• This would enable a consistent and well-evidenced basis to establish policy on need, assessment principles and decision-making tests, without then introducing repetition and inconsistencies for different sectors and by different departments – it would be 'the government view'.
  • The overarching NPS would be supported by a series of sector-specific annexes. Both the overarching NPS and the annexes could draw on the existing suite of NPSs as necessary and appropriate but they would all be withdrawn once the overarching NPS and its annexes had been designated following consultation and Parliamentary scrutiny.  This would avoid the need for a series of multiple reviews of the current NPSs with all of the uncertainty, instability, delay and disruption that would result in.
  • The whole package would then be reviewed, as was always intended, every five years as part of the government's response to each National Infrastructure Assessment – so in a holistic way. It could then be replaced in whole or in part, or simply updated, as circumstances require. In between it would be considerably easier for the annexes to undergo 'mini reviews' if necessary - for example simply reviewing the assessment criteria for one type of infrastructure - and indeed to add annexes.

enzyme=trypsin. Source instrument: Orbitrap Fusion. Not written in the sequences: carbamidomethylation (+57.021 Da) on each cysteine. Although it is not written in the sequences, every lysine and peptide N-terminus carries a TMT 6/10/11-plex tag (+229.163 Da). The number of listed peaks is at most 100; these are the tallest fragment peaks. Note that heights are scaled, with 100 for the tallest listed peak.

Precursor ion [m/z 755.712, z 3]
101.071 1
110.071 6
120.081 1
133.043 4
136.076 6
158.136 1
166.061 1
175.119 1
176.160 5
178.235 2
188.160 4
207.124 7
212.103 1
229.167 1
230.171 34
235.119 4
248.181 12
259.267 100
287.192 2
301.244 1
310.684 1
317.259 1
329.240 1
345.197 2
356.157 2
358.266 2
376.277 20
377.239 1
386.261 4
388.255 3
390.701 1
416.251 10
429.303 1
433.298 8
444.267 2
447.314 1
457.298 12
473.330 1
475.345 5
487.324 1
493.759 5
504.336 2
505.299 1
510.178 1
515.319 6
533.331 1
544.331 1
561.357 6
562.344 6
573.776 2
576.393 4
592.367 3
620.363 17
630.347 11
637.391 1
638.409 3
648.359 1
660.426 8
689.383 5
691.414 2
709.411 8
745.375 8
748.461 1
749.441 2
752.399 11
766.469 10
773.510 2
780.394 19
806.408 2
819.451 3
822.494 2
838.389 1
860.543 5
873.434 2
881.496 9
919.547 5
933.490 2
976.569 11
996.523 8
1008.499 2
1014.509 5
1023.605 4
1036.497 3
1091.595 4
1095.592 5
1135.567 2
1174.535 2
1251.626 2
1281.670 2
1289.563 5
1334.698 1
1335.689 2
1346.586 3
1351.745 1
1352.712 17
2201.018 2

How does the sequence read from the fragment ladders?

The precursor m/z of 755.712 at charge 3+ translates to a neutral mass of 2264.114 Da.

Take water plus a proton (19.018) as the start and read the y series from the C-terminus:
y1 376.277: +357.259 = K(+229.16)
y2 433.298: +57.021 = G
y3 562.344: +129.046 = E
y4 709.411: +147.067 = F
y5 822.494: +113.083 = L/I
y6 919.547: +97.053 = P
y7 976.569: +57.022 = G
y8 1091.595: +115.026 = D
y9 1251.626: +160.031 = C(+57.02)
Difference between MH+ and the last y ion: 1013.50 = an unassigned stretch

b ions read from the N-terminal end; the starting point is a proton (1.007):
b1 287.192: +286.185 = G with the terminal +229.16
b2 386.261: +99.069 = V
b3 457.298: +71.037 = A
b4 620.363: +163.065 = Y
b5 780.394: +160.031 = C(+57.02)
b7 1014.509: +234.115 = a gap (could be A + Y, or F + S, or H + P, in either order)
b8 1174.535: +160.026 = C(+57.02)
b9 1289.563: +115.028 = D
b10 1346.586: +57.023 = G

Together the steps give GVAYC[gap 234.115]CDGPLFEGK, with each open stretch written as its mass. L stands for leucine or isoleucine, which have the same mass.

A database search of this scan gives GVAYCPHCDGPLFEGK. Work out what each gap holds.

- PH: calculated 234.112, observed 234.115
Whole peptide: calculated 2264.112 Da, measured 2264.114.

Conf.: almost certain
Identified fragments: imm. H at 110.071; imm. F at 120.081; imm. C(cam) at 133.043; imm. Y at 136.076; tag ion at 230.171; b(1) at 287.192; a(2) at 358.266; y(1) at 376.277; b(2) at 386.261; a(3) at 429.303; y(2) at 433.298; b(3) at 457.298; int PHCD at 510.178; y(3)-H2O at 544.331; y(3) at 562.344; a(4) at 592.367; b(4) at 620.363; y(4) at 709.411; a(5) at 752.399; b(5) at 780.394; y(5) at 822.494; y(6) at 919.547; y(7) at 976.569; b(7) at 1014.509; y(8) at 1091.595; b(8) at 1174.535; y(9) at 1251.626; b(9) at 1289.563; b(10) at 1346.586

• All of this process could be done and achieved under the current 2008 Act and the review process would be much more manageable.
  • In common with other commentators, and indeed what many believe to be the NIC's view, we think housing should be seen as national infrastructure and so be included in this new overall framework. However, that would require primary legislation - the only aspect of this proposal that would.

This approach would allow NPSs, the cornerstone of the Planning Act 2008 regime and without which it simply cannot function, to be updated in a way that is holistic, retains certainty, meets the challenges of the 2020s and is efficient and agile – keying into a five yearly process that will take place anyway. What's not to like?